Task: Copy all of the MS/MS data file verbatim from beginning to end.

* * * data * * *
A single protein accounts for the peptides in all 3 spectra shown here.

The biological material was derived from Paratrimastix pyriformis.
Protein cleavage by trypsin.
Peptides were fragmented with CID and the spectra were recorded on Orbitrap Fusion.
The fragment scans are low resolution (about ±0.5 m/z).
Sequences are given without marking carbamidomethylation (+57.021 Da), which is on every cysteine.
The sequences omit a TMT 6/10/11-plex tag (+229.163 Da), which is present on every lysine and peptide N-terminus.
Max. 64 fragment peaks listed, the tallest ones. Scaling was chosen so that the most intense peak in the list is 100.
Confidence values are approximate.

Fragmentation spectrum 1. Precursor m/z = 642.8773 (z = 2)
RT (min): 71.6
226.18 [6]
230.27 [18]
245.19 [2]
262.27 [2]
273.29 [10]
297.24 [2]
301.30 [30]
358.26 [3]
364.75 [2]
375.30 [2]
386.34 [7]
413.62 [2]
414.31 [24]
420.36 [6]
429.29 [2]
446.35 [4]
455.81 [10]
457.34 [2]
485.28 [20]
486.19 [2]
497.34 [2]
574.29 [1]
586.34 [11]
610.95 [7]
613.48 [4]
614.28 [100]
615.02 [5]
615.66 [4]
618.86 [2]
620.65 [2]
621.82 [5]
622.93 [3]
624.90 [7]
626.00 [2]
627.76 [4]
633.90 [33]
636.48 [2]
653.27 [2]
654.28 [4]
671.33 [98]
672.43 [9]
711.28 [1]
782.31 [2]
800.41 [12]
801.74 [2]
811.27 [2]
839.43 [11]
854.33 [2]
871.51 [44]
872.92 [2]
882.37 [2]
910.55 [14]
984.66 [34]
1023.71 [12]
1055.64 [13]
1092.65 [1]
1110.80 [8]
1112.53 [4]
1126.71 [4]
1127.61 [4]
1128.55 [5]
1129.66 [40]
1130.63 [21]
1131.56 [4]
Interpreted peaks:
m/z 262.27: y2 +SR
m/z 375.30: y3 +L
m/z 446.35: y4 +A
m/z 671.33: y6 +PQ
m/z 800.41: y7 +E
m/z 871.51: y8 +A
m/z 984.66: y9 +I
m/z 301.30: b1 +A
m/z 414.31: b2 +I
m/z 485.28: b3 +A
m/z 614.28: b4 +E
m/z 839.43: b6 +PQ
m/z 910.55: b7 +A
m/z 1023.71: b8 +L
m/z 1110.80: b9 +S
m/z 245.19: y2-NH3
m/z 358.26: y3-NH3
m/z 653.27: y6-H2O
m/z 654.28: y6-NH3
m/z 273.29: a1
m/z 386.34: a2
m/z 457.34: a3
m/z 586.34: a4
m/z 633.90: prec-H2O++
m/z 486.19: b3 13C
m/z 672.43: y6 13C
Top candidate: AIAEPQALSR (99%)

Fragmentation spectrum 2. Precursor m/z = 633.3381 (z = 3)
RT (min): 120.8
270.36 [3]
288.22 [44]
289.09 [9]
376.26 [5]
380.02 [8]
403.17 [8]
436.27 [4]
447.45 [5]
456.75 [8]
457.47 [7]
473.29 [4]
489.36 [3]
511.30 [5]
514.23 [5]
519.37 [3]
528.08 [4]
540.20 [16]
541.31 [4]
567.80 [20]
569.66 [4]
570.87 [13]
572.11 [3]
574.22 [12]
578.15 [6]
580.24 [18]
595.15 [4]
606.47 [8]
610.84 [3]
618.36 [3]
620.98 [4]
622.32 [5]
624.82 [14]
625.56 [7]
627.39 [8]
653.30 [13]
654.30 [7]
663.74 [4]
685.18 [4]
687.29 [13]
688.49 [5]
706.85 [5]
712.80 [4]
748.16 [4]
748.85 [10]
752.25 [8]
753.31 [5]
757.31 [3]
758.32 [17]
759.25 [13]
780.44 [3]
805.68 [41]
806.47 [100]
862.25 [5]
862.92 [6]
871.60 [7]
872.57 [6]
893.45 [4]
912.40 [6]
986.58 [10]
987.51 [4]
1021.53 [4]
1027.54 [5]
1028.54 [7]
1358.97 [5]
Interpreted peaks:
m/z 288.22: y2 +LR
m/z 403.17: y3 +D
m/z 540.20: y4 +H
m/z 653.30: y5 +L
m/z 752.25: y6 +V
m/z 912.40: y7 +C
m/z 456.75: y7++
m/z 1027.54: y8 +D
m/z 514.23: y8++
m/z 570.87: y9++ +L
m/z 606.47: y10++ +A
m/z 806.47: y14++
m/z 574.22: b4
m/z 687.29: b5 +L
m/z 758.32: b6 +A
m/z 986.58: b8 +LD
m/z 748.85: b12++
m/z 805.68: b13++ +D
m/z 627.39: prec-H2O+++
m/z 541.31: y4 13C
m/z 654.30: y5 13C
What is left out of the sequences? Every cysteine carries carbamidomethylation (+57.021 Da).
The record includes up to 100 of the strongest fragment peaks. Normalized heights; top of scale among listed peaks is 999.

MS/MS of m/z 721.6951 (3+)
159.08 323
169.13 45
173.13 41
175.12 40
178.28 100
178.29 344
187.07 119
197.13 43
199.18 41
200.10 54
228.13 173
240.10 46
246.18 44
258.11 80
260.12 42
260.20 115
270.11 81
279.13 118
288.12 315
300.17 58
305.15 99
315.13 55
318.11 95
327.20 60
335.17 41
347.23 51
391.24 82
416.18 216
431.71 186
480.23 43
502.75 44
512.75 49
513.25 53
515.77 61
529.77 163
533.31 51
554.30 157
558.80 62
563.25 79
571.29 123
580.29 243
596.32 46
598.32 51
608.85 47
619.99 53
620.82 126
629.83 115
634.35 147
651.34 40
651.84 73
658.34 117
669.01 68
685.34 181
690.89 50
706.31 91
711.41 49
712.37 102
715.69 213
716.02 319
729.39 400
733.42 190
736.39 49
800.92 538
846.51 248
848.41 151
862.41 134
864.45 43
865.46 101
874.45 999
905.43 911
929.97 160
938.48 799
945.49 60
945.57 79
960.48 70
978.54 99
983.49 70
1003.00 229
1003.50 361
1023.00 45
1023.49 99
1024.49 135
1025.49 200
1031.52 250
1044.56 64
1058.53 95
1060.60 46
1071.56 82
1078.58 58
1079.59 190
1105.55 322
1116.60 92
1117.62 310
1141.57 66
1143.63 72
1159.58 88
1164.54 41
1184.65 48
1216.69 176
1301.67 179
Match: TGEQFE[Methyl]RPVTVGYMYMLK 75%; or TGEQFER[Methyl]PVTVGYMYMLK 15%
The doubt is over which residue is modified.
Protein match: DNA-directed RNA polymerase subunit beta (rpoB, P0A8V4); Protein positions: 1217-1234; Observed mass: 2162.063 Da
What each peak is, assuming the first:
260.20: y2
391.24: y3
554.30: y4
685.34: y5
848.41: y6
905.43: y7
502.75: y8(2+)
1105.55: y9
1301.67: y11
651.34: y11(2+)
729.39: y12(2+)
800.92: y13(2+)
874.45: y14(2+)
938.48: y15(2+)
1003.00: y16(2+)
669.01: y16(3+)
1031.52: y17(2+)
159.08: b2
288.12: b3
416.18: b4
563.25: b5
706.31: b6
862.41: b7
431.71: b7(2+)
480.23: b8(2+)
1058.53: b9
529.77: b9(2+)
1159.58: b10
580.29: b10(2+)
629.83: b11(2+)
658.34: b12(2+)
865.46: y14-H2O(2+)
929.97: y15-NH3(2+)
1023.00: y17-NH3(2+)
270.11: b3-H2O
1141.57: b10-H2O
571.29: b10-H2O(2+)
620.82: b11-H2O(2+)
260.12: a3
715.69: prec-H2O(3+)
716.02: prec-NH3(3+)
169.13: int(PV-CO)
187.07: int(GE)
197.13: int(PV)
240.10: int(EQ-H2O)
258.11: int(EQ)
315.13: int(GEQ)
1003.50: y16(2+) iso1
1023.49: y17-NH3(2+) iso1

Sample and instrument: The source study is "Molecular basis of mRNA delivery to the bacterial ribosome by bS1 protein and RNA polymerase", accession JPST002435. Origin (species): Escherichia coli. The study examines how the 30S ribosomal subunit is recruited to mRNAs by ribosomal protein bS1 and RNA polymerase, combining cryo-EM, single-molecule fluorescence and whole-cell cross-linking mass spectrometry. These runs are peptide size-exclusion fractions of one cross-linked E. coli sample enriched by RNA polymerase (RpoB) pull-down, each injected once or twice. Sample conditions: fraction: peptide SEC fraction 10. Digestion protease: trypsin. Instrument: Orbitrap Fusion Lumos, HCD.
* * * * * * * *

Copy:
A single protein accounts for the peptides in all 3 spectra shown here.

The biological material was derived from Paratrimastix pyriformis.
Protein cleavage by trypsin.
Peptides were fragmented with CID and the spectra were recorded on Orbitrap Fusion.
The fragment scans are low resolution (about ±0.5 m/z).
Sequences are given without marking carbamidomethylation (+57.021 Da), which is on every cysteine.
The sequences omit a TMT 6/10/11-plex tag (+229.163 Da), which is present on every lysine and peptide N-terminus.
Max. 64 fragment peaks listed, the tallest ones. Scaling was chosen so that the most intense peak in the list is 100.
Confidence values are approximate.

Fragmentation spectrum 1. Precursor m/z = 642.8773 (z = 2)
RT (min): 71.6
226.18 [6]
230.27 [18]
245.19 [2]
262.27 [2]
273.29 [10]
297.24 [2]
301.30 [30]
358.26 [3]
364.75 [2]
375.30 [2]
386.34 [7]
413.62 [2]
414.31 [24]
420.36 [6]
429.29 [2]
446.35 [4]
455.81 [10]
457.34 [2]
485.28 [20]
486.19 [2]
497.34 [2]
574.29 [1]
586.34 [11]
610.95 [7]
613.48 [4]
614.28 [100]
615.02 [5]
615.66 [4]
618.86 [2]
620.65 [2]
621.82 [5]
622.93 [3]
624.90 [7]
626.00 [2]
627.76 [4]
633.90 [33]
636.48 [2]
653.27 [2]
654.28 [4]
671.33 [98]
672.43 [9]
711.28 [1]
782.31 [2]
800.41 [12]
801.74 [2]
811.27 [2]
839.43 [11]
854.33 [2]
871.51 [44]
872.92 [2]
882.37 [2]
910.55 [14]
984.66 [34]
1023.71 [12]
1055.64 [13]
1092.65 [1]
1110.80 [8]
1112.53 [4]
1126.71 [4]
1127.61 [4]
1128.55 [5]
1129.66 [40]
1130.63 [21]
1131.56 [4]
Interpreted peaks:
m/z 262.27: y2 +SR
m/z 375.30: y3 +L
m/z 446.35: y4 +A
m/z 671.33: y6 +PQ
m/z 800.41: y7 +E
m/z 871.51: y8 +A
m/z 984.66: y9 +I
m/z 301.30: b1 +A
m/z 414.31: b2 +I
m/z 485.28: b3 +A
m/z 614.28: b4 +E
m/z 839.43: b6 +PQ
m/z 910.55: b7 +A
m/z 1023.71: b8 +L
m/z 1110.80: b9 +S
m/z 245.19: y2-NH3
m/z 358.26: y3-NH3
m/z 653.27: y6-H2O
m/z 654.28: y6-NH3
m/z 273.29: a1
m/z 386.34: a2
m/z 457.34: a3
m/z 586.34: a4
m/z 633.90: prec-H2O++
m/z 486.19: b3 13C
m/z 672.43: y6 13C
Top candidate: AIAEPQALSR (99%)

Fragmentation spectrum 2. Precursor m/z = 633.3381 (z = 3)
RT (min): 120.8
270.36 [3]
288.22 [44]
289.09 [9]
376.26 [5]
380.02 [8]
403.17 [8]
436.27 [4]
447.45 [5]
456.75 [8]
457.47 [7]
473.29 [4]
489.36 [3]
511.30 [5]
514.23 [5]
519.37 [3]
528.08 [4]
540.20 [16]
541.31 [4]
567.80 [20]
569.66 [4]
570.87 [13]
572.11 [3]
574.22 [12]
578.15 [6]
580.24 [18]
595.15 [4]
606.47 [8]
610.84 [3]
618.36 [3]
620.98 [4]
622.32 [5]
624.82 [14]
625.56 [7]
627.39 [8]
653.30 [13]
654.30 [7]
663.74 [4]
685.18 [4]
687.29 [13]
688.49 [5]
706.85 [5]
712.80 [4]
748.16 [4]
748.85 [10]
752.25 [8]
753.31 [5]
757.31 [3]
758.32 [17]
759.25 [13]
780.44 [3]
805.68 [41]
806.47 [100]
862.25 [5]
862.92 [6]
871.60 [7]
872.57 [6]
893.45 [4]
912.40 [6]
986.58 [10]
987.51 [4]
1021.53 [4]
1027.54 [5]
1028.54 [7]
1358.97 [5]
Interpreted peaks:
m/z 288.22: y2 +LR
m/z 403.17: y3 +D
m/z 540.20: y4 +H
m/z 653.30: y5 +L
m/z 752.25: y6 +V
m/z 912.40: y7 +C
m/z 456.75: y7++
m/z 1027.54: y8 +D
m/z 514.23: y8++
m/z 570.87: y9++ +L
m/z 606.47: y10++ +A
m/z 806.47: y14++
m/z 574.22: b4
m/z 687.29: b5 +L
m/z 758.32: b6 +A
m/z 986.58: b8 +LD
m/z 748.85: b12++
m/z 805.68: b13++ +D
m/z 627.39: prec-H2O+++
m/z 541.31: y4 13C
m/z 654.30: y5 13C
What is left out of the sequences? Every cysteine carries carbamidomethylation (+57.021 Da).
The record includes up to 100 of the strongest fragment peaks. Normalized heights; top of scale among listed peaks is 999.

MS/MS of m/z 721.6951 (3+)
159.08 323
169.13 45
173.13 41
175.12 40
178.28 100
178.29 344
187.07 119
197.13 43
199.18 41
200.10 54
228.13 173
240.10 46
246.18 44
258.11 80
260.12 42
260.20 115
270.11 81
279.13 118
288.12 315
300.17 58
305.15 99
315.13 55
318.11 95
327.20 60
335.17 41
347.23 51
391.24 82
416.18 216
431.71 186
480.23 43
502.75 44
512.75 49
513.25 53
515.77 61
529.77 163
533.31 51
554.30 157
558.80 62
563.25 79
571.29 123
580.29 243
596.32 46
598.32 51
608.85 47
619.99 53
620.82 126
629.83 115
634.35 147
651.34 40
651.84 73
658.34 117
669.01 68
685.34 181
690.89 50
706.31 91
711.41 49
712.37 102
715.69 213
716.02 319
729.39 400
733.42 190
736.39 49
800.92 538
846.51 248
848.41 151
862.41 134
864.45 43
865.46 101
874.45 999
905.43 911
929.97 160
938.48 799
945.49 60
945.57 79
960.48 70
978.54 99
983.49 70
1003.00 229
1003.50 361
1023.00 45
1023.49 99
1024.49 135
1025.49 200
1031.52 250
1044.56 64
1058.53 95
1060.60 46
1071.56 82
1078.58 58
1079.59 190
1105.55 322
1116.60 92
1117.62 310
1141.57 66
1143.63 72
1159.58 88
1164.54 41
1184.65 48
1216.69 176
1301.67 179
Match: TGEQFE[Methyl]RPVTVGYMYMLK 75%; or TGEQFER[Methyl]PVTVGYMYMLK 15%
The doubt is over which residue is modified.
Protein match: DNA-directed RNA polymerase subunit beta (rpoB, P0A8V4); Protein positions: 1217-1234; Observed mass: 2162.063 Da
What each peak is, assuming the first:
260.20: y2
391.24: y3
554.30: y4
685.34: y5
848.41: y6
905.43: y7
502.75: y8(2+)
1105.55: y9
1301.67: y11
651.34: y11(2+)
729.39: y12(2+)
800.92: y13(2+)
874.45: y14(2+)
938.48: y15(2+)
1003.00: y16(2+)
669.01: y16(3+)
1031.52: y17(2+)
159.08: b2
288.12: b3
416.18: b4
563.25: b5
706.31: b6
862.41: b7
431.71: b7(2+)
480.23: b8(2+)
1058.53: b9
529.77: b9(2+)
1159.58: b10
580.29: b10(2+)
629.83: b11(2+)
658.34: b12(2+)
865.46: y14-H2O(2+)
929.97: y15-NH3(2+)
1023.00: y17-NH3(2+)
270.11: b3-H2O
1141.57: b10-H2O
571.29: b10-H2O(2+)
620.82: b11-H2O(2+)
260.12: a3
715.69: prec-H2O(3+)
716.02: prec-NH3(3+)
169.13: int(PV-CO)
187.07: int(GE)
197.13: int(PV)
240.10: int(EQ-H2O)
258.11: int(EQ)
315.13: int(GEQ)
1003.50: y16(2+) iso1
1023.49: y17-NH3(2+) iso1

Sample and instrument: The source study is "Molecular basis of mRNA delivery to the bacterial ribosome by bS1 protein and RNA polymerase", accession JPST002435. Origin (species): Escherichia coli. The study examines how the 30S ribosomal subunit is recruited to mRNAs by ribosomal protein bS1 and RNA polymerase, combining cryo-EM, single-molecule fluorescence and whole-cell cross-linking mass spectrometry. These runs are peptide size-exclusion fractions of one cross-linked E. coli sample enriched by RNA polymerase (RpoB) pull-down, each injected once or twice. Sample conditions: fraction: peptide SEC fraction 10. Digestion protease: trypsin. Instrument: Orbitrap Fusion Lumos, HCD.